As 2017 came to an end, Dots Café began. Yup, the adored cupcake purveyor with a pair of successful storefronts on the west side of town (Dots Arroyo and Dots One Colorado) expanded their sites to Pasadena’s east side and their sights to include the kinds of food you used to need to eat elsewhere before indulging yourself in Dots’ baked goods..
As of now, Dots Café and Bakery occupies the front unit of a newly constructed wood-clad shallow L-shaped three-unit structure on the north side of Colorado Boulevard between Rosemead Boulevard and Michillinda Avenue just east of Yang Chow and west of the entrance to the Foothill (210) East. The exterior is pleasantly different from the plainer more commercial stucco storefronts in the neighborhood, and the interior is downright adorable.
On our first visit a month ago, we were immediately cheered by soft sage walls, cabinetry, wood-paneled walls and high coffered ceilings all glossy white and a front windowed wall letting the south sunshine stream in. We were absolutely mesmerized by the gay, brightly colored wallpaper covering the entire east wall, with bees and butterflies busily enjoying a lush garden filled with flowers, fruits and vegetables. (A staff member confided that it came from Anthropologie.)
Copper lamps depend from the ceiling; copper chairs abut the tables. Hanging from the southwest corner is a variant of the traditional Dots logo — an orange hexagon within which is featured (rather than their iconic cupcake decorated with a flower) a coffee cup, similarly ornamented.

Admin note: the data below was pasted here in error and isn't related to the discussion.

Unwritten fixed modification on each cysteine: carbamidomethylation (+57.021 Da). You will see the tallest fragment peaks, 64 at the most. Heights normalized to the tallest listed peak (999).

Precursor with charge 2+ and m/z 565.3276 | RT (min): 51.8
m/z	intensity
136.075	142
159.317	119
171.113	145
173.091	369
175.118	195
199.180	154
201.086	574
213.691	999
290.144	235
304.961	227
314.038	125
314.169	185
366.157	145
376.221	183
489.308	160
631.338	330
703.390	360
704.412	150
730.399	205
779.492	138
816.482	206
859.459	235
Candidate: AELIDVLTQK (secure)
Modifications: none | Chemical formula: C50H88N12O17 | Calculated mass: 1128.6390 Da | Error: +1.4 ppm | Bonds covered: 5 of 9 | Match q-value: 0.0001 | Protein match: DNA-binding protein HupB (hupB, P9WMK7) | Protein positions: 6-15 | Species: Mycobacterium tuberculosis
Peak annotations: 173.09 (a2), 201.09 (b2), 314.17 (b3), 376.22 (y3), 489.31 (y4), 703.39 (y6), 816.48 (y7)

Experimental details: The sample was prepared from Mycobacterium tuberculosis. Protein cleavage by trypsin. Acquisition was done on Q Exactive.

And speaking of hexagons, they’re everywhere: the grey, black and white tiles laid on the part of the floor nearest the kitchen, the tangerine and lime seats on the stools that flank a larger table and the bar along the front windows, the salmon, blue and pink shapes facing one section of the counter, labels indicating cupcake flavors, and even some of the plates.
We placed our order: Thai almond salad ($9.50), chipotle chicken melt ($10) and three specialties: risotto balls, goat cheese croquettes and a fried chicken tamale (each $6). The food arrived promptly, five ping pong ball-sized crunchy/creamy arancini, an equal numbered, sized and textured croquettes, with gooey melting herbed cheese, and two pieces of crisply battered tamale; all piping hot with three kinds of dipping sauces.
We downed the tamale and one each of the risotto and goat cheese fritters before our entrées arrived, reserving the remainders for home consumption. The salad was lovely, greens enlivened with colorful bits of carrot, red pepper, cucumber and slivered almond with a citrus dressing, perhaps just a touch too salty. The sandwich, also paired with a side salad and a couple of pickle slices, surprised us by the unexpected and welcome inclusion of roasted corn kernels.
After our meal, we (OK – I) couldn’t leave without buying a half dozen mini-cupcakes (each $1.75) including two chocolate orange, one blueberry cheesecake, one tiramisu, one snickerdoodle and one raspberry chocolate. I don’t have to rave about them. Anybody who’s gone into a Dots bakery in the past decade knows how decadent, delicious and drop-dead gorgeous they are.